How I Became A Nomad


Not Just Another "Dolce Vita"“Oh yeah? Well you’re a nomadic Gypsy!” is a wannabe insult my brother often hurls at me. I say “wannabe” because it’s not really an insult to me, but I know he means it to be a little more derogatory than I take it. I like changing things up, moving around, seeing new things, breaking the routine. I like being a nomad.

I don’t want to cast my dear brother in a bad light here. No, not at all. We get along (pretty) well and have a loving, teasing, bickering older sister – younger brother relationship. (If only he would listen to me more!) But with me at twentysomething and him, still at twentysomething but three years younger, and our being different people and all, we have different ideas about the paths our lives should take.

Recent sibling selfie.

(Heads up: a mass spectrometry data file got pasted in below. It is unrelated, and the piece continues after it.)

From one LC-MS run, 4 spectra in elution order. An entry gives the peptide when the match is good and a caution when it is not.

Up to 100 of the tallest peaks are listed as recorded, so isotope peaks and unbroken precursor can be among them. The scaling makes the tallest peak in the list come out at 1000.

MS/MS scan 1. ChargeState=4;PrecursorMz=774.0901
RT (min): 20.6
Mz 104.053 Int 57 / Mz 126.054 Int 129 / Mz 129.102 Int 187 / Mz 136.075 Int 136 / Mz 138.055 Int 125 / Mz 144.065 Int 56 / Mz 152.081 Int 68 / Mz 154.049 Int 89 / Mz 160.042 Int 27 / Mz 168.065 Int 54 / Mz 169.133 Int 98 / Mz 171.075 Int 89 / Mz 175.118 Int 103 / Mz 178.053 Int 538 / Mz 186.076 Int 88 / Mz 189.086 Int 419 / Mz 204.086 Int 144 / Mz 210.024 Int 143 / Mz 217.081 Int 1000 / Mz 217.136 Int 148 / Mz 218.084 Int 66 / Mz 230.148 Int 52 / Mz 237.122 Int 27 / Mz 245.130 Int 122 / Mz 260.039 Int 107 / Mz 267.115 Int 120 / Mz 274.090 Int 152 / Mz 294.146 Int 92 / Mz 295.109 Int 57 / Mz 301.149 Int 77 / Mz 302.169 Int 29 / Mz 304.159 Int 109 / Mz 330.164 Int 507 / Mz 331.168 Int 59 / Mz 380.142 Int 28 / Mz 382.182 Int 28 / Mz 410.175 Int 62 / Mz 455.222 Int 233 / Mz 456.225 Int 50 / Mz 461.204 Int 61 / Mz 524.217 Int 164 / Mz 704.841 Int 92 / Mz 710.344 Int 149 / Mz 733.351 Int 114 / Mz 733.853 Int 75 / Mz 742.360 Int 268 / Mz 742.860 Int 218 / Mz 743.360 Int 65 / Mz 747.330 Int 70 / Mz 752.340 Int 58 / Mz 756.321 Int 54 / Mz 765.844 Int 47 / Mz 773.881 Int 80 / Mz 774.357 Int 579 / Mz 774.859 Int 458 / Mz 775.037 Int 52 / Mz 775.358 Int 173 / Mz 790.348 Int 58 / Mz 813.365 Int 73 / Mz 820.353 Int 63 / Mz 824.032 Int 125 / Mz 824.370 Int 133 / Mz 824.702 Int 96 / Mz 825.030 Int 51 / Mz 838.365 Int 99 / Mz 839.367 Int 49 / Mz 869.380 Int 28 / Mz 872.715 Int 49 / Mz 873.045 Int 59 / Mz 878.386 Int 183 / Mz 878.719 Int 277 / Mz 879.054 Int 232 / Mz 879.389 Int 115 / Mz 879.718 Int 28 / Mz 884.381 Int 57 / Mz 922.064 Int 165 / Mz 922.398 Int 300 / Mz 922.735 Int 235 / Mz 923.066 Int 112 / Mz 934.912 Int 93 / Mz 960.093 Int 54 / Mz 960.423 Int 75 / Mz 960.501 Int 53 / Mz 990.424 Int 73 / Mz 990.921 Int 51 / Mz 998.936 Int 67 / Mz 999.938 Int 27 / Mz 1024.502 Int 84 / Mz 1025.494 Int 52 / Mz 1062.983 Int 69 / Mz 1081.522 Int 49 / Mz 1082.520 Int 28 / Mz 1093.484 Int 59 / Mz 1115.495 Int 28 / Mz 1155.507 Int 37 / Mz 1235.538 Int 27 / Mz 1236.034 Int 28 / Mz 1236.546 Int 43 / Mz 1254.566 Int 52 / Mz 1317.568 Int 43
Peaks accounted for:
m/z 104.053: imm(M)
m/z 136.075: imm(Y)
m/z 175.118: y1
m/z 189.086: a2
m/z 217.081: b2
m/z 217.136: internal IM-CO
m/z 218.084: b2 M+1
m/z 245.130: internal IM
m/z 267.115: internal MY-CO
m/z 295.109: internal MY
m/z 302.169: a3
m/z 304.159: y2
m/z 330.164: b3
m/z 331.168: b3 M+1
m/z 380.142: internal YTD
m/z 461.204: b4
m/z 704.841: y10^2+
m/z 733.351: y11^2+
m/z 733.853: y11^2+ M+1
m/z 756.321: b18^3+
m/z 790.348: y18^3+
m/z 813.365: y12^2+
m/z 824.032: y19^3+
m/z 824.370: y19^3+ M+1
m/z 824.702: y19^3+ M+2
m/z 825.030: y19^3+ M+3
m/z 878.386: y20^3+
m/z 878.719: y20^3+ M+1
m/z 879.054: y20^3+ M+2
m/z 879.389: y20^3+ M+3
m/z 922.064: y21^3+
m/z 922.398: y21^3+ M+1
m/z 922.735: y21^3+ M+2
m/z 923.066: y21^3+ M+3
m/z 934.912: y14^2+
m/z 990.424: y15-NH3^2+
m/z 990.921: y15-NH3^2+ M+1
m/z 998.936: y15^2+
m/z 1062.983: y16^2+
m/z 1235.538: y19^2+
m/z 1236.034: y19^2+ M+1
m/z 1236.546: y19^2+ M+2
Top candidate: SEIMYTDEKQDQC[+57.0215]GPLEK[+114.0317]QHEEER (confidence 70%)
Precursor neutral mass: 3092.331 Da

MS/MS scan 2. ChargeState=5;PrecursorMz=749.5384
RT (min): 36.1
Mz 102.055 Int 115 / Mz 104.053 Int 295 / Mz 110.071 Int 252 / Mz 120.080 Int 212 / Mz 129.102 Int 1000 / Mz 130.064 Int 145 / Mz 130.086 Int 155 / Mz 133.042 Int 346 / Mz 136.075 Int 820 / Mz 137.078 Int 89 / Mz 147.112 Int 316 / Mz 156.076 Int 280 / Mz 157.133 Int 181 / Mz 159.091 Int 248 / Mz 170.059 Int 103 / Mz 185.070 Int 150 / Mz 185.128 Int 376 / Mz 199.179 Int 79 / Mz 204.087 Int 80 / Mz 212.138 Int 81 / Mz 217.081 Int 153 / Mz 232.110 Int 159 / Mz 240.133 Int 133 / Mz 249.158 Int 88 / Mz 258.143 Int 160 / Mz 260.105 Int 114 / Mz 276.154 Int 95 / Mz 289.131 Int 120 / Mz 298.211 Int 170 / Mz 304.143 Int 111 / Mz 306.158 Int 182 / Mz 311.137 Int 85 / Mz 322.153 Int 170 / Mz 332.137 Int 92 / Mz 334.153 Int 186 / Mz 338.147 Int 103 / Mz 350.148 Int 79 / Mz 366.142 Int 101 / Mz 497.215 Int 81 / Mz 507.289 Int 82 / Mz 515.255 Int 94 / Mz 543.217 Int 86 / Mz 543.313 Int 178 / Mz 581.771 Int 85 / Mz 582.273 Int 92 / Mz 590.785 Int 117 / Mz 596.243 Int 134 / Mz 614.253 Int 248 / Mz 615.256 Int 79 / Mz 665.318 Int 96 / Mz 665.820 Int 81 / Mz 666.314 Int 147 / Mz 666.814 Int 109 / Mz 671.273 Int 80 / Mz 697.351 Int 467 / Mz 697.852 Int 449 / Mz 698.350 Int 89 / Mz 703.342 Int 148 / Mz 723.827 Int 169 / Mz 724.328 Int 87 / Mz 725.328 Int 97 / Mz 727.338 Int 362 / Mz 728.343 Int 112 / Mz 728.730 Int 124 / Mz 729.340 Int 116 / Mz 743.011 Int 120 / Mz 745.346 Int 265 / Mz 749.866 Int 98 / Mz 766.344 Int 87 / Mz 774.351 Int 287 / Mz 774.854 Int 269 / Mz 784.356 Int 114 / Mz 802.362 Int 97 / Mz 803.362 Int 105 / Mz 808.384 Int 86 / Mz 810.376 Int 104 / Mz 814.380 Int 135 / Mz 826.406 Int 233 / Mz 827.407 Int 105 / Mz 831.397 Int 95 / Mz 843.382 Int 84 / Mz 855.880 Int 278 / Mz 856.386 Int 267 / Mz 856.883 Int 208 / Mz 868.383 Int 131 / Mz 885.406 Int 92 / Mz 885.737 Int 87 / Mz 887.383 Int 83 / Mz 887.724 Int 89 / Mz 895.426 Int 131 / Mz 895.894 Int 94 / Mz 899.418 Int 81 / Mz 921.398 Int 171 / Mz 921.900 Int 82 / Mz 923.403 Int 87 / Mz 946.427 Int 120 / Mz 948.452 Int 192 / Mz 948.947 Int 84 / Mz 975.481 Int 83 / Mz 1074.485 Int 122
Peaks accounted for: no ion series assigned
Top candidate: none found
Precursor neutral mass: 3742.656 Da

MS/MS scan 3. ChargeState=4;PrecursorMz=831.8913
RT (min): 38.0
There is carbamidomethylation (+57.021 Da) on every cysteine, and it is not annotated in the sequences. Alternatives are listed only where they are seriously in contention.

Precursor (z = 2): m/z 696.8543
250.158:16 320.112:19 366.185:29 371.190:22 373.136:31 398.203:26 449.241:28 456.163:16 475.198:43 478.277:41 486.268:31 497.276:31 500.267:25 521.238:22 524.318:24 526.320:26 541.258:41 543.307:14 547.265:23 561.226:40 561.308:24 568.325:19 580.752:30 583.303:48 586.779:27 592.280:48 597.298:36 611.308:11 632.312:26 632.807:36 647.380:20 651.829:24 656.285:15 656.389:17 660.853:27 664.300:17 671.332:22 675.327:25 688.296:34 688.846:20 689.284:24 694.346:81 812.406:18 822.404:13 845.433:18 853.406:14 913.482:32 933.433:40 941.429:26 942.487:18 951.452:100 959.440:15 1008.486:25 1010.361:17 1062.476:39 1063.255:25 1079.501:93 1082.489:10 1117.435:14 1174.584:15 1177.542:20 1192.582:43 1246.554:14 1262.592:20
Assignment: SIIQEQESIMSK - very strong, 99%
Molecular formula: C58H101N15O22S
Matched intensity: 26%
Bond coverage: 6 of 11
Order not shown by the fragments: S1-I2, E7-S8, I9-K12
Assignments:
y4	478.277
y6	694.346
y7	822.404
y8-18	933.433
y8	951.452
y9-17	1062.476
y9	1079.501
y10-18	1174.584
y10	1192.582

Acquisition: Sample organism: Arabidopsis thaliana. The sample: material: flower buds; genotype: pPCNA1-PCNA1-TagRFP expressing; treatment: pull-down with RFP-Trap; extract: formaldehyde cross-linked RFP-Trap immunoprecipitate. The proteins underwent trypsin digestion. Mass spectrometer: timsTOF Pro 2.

Recent sibling selfie.

Having recently graduated from college, my brother moved home, bought his dream car (a bright orange, ’69 Chevelle) and took a full time job working in the family business. He’s happy. He’s good at it. He’s needed. He’s got a plan to save for a down payment on a house and wants to buy one when he’s 25 or 26. I’m proud of him.

Now, we’ll take a look at me at his age. I finished school, started this blog and fled to Italy. I came back to Canada with no idea of what I’d do, but with the notion that I needed to find a job. So I found one, in an office. The job was stressless, the pay was decent for entry-level and it had the added bonus of being right across the street from my parents’ house. Ottimo. Great.

So I did that for a year, reading blogs by travel gurus like Nomadic Matt and Chris Guillebeau  when work was slow, slowly becoming bored and feeling trapped behind my desk. Luckily, the universe was on my side. The company downsized and let me go, which I documented here. Around that time, my first magazine article was published here, and I received my first cheque for writing. I took a month off, enjoyed Christmas and then went back to school for a semester to get a certificate in Teaching English as a Second Language. Then the adventure really started.

Saviour on the Spilled Blood, St. Petersburg

Saviour on the Spilled Blood, St. Petersburg